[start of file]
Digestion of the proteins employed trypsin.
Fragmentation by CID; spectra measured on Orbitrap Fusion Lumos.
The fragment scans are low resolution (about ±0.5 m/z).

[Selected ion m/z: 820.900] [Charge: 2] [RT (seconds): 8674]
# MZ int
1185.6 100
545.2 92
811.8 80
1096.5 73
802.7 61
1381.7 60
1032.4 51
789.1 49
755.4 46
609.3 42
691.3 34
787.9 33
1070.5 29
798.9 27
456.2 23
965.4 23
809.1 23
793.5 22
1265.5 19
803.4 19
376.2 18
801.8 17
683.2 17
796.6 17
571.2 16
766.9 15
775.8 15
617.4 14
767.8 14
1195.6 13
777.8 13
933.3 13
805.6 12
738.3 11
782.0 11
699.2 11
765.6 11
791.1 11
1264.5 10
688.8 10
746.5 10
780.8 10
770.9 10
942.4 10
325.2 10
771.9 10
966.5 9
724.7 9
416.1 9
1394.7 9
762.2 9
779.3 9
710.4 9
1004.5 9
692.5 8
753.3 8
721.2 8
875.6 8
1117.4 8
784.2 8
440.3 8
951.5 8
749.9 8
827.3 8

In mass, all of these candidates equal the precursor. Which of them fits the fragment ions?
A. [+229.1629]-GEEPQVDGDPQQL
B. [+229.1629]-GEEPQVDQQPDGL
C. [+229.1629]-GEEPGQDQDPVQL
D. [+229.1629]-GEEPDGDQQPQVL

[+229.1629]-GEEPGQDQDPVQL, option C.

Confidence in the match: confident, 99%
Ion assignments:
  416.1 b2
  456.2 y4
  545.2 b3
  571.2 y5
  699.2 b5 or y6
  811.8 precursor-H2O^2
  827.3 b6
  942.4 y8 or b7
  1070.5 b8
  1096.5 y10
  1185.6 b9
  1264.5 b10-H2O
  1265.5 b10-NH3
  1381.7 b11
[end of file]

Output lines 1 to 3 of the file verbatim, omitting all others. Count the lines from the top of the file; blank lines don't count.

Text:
Digestion of the proteins employed trypsin.
Fragmentation by CID; spectra measured on Orbitrap Fusion Lumos.
The fragment scans are low resolution (about ±0.5 m/z).